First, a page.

Group Praises Agency's Progress, Urges Complete Replacement of Animal Use With Simulation Technology
For Immediate Release:
February 12, 2014
Tasgola Bruner 202-483-7382
Norfolk, Va. – Two years after PETA released disturbing undercover video footage showing cruel treatment of animals during a U.S. Coast Guard medical training course, the agency announced that it will reduce its use of live animals by more than half.
The policy change requires more personnel to be trained exclusively with simulators and other non-animal methods. The Coast Guard confirmed during a recent meeting with PETA that the shift comes after an official review by the agency, which was prompted by the PETA exposé.
Never-before-seen video released by PETA in 2012 and narrated by Army combat veteran Oliver Stone showed that instructors crudely cut off semiconscious goats’ limbs with tree trimmers, stabbed the animals, and pulled out their internal organs as they moaned loudly and kicked their legs. PETA’s investigation prompted action by the U.S. Department of Agriculture and members of Congress.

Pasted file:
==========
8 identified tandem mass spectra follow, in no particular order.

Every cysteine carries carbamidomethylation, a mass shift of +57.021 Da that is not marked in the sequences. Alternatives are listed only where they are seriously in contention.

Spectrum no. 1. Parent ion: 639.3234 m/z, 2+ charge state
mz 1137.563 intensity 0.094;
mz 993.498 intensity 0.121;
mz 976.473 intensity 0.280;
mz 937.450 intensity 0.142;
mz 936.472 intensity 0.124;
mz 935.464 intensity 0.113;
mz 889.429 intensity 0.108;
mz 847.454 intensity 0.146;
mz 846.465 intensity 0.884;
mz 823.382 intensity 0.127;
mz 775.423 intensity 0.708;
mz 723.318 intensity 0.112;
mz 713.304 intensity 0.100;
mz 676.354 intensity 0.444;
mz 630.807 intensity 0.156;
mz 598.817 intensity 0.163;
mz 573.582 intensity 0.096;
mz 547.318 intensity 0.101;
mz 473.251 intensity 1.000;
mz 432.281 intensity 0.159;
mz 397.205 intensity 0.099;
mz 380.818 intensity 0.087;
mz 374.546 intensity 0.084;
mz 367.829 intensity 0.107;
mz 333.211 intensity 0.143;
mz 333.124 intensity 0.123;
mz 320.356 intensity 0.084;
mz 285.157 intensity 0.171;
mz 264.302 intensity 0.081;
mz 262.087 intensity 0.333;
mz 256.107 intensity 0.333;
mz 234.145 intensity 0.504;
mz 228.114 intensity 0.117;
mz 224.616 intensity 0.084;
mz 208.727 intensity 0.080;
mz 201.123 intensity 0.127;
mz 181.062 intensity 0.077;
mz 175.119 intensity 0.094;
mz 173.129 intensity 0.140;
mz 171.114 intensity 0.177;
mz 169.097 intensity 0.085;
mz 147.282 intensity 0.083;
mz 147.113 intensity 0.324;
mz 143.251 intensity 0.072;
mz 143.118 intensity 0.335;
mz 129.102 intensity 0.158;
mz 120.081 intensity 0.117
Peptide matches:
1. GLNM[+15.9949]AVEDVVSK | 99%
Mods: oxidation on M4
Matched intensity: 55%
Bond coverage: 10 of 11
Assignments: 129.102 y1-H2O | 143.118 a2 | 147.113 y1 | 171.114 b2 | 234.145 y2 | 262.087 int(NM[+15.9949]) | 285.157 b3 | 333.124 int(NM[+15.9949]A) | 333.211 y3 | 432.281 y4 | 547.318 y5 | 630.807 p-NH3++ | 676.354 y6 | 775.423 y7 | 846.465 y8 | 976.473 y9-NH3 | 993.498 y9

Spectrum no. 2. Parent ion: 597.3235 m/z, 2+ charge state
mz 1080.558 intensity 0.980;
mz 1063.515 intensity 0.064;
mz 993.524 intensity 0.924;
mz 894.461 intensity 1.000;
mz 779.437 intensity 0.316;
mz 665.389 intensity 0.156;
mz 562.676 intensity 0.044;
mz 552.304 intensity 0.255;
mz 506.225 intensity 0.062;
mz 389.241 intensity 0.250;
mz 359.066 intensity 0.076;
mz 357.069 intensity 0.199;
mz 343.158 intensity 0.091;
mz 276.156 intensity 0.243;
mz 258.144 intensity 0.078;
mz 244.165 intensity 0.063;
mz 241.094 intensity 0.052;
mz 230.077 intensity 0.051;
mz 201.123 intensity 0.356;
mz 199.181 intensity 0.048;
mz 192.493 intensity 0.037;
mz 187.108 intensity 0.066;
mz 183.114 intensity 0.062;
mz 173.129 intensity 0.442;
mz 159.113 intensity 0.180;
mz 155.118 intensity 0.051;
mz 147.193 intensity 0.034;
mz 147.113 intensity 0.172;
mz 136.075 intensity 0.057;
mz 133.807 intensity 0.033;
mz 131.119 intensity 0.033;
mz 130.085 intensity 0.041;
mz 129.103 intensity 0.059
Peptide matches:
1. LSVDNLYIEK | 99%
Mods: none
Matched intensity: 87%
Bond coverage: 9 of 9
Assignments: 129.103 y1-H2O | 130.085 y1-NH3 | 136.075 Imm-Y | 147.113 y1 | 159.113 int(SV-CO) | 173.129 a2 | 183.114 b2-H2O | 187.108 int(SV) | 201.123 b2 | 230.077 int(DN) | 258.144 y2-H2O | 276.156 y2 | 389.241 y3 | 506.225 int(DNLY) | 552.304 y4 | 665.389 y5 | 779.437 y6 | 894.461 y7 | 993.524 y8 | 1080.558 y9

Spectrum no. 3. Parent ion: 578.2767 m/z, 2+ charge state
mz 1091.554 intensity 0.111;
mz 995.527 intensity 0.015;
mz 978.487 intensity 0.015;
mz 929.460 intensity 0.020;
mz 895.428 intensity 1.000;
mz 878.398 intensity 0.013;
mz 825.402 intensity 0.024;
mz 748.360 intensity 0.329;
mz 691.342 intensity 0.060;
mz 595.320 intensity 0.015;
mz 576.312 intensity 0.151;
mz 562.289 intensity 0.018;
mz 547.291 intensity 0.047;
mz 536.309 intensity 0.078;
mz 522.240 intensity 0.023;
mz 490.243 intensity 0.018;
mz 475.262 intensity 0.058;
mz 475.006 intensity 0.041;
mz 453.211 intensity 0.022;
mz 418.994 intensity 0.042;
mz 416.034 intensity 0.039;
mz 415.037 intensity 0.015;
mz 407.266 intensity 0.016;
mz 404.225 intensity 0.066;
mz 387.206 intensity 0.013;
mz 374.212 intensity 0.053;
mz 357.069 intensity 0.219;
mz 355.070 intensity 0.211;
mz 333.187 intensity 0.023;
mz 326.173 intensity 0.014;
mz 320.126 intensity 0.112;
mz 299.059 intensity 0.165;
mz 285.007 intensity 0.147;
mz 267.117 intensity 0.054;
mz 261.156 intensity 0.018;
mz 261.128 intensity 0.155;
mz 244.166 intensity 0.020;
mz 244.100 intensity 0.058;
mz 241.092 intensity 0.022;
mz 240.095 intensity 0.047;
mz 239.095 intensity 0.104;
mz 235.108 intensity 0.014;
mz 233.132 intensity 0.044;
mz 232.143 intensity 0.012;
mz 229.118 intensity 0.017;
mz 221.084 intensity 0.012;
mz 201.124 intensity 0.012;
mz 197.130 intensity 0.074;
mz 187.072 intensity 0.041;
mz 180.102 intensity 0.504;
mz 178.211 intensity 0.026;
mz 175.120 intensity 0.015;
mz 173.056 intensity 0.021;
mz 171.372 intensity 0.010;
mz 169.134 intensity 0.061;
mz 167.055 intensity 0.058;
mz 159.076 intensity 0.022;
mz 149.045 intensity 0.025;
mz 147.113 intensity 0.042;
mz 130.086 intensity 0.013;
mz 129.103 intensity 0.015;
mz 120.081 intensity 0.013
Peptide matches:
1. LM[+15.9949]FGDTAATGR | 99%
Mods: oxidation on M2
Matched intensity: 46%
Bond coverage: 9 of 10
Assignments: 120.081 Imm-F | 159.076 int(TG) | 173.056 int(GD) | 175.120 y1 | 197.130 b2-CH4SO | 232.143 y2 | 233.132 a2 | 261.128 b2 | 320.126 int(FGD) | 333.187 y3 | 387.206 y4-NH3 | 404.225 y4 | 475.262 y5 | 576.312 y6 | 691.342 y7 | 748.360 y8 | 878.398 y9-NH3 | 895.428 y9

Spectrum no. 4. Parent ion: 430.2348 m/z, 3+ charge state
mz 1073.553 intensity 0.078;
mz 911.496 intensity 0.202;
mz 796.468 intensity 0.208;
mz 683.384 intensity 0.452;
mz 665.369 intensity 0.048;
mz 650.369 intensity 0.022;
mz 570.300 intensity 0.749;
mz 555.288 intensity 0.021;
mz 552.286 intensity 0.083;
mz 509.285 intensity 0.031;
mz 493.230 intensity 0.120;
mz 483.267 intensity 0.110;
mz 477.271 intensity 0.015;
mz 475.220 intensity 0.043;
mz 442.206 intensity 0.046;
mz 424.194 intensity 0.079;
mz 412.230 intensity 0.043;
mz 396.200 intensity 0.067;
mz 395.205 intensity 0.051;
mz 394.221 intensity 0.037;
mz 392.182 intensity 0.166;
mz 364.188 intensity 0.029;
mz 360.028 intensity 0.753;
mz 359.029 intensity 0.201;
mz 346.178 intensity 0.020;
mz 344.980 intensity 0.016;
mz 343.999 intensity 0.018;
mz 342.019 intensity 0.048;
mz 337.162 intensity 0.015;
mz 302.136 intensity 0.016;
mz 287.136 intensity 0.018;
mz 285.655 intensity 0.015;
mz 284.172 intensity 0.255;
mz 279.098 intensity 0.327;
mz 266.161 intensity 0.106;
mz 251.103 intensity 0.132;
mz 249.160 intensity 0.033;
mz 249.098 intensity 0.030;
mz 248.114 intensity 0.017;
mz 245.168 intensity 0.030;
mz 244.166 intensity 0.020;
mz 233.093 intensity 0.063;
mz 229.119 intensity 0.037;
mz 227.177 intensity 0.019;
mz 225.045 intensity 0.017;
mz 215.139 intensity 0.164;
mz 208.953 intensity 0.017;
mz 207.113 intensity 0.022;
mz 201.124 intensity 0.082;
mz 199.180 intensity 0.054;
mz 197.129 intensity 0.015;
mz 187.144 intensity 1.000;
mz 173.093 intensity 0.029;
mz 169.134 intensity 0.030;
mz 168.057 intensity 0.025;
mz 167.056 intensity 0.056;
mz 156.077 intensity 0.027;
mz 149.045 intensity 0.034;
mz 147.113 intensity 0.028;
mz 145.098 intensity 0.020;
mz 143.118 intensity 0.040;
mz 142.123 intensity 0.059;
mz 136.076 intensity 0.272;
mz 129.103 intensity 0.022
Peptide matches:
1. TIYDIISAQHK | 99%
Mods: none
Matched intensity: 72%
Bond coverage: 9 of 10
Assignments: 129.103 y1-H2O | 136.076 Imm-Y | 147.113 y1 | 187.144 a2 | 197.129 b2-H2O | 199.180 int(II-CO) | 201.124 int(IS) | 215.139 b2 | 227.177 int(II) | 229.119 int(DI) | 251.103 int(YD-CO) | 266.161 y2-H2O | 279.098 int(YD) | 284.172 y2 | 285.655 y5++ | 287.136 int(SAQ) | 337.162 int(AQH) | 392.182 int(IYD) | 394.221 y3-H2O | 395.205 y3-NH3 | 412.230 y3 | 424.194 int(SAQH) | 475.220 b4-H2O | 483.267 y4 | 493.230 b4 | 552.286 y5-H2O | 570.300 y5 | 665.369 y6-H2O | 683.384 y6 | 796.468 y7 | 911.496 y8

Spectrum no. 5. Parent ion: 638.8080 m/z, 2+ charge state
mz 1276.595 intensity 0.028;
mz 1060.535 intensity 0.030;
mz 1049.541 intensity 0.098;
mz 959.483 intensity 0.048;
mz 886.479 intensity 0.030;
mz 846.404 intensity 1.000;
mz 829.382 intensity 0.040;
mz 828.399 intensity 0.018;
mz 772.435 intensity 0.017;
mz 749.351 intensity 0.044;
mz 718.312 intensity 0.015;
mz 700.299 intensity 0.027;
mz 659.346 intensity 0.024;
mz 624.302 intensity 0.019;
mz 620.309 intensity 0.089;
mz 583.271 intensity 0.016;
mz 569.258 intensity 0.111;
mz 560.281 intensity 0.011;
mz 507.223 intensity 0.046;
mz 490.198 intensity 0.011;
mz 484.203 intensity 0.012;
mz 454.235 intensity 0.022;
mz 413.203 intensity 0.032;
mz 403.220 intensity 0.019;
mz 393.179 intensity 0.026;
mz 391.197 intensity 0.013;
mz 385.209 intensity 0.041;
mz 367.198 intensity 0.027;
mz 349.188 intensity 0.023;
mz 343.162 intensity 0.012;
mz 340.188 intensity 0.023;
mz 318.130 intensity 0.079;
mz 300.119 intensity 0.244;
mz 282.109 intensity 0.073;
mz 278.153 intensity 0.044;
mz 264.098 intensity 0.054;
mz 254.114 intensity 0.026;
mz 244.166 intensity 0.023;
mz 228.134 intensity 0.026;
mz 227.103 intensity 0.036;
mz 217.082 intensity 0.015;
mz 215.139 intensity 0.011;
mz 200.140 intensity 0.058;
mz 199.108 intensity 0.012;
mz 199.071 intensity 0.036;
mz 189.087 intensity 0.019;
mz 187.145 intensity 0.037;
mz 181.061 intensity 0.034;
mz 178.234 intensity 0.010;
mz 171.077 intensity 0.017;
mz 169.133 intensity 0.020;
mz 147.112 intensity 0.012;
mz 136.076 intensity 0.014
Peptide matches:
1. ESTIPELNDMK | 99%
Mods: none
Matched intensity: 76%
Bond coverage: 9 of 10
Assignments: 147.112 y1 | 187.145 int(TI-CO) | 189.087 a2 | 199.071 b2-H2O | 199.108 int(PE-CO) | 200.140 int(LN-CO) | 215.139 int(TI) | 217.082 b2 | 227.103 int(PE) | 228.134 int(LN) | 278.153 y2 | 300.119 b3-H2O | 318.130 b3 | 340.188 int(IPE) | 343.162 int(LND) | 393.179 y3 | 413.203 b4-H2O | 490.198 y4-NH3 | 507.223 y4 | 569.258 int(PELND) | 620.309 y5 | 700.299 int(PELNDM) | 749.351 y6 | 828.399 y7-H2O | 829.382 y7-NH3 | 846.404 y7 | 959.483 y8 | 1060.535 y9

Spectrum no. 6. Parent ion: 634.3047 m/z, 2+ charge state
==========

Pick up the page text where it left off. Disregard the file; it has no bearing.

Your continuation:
“The Coast Guard has taken a laudable first step by slashing in half the number of live animals who will be shot, stabbed, and mutilated in its training drills,” says PETA Director of Laboratory Investigations Justin Goodman. “We continue to urge the Coast Guard to join the more than 80 percent of our NATO allies that have completely replaced their use of animals in medical training with superior simulation technology.”
In 2012, PETA and decorated military physicians published a study showing that 22 of 28 NATO nations do not use any animals for military medical training. In November 2013, after two years of discussions with PETA, Poland became the 23rd NATO nation to replace its use of animals with modern medical simulators.
The Coast Guard’s announcement follows a July 2013 policy instituted by the U.S. Army that prohibits many personnel from participating in training involving live animals and requires that they be taught exclusively using simulation and other non-animal methods.
To learn more, visit PETA.org and click here.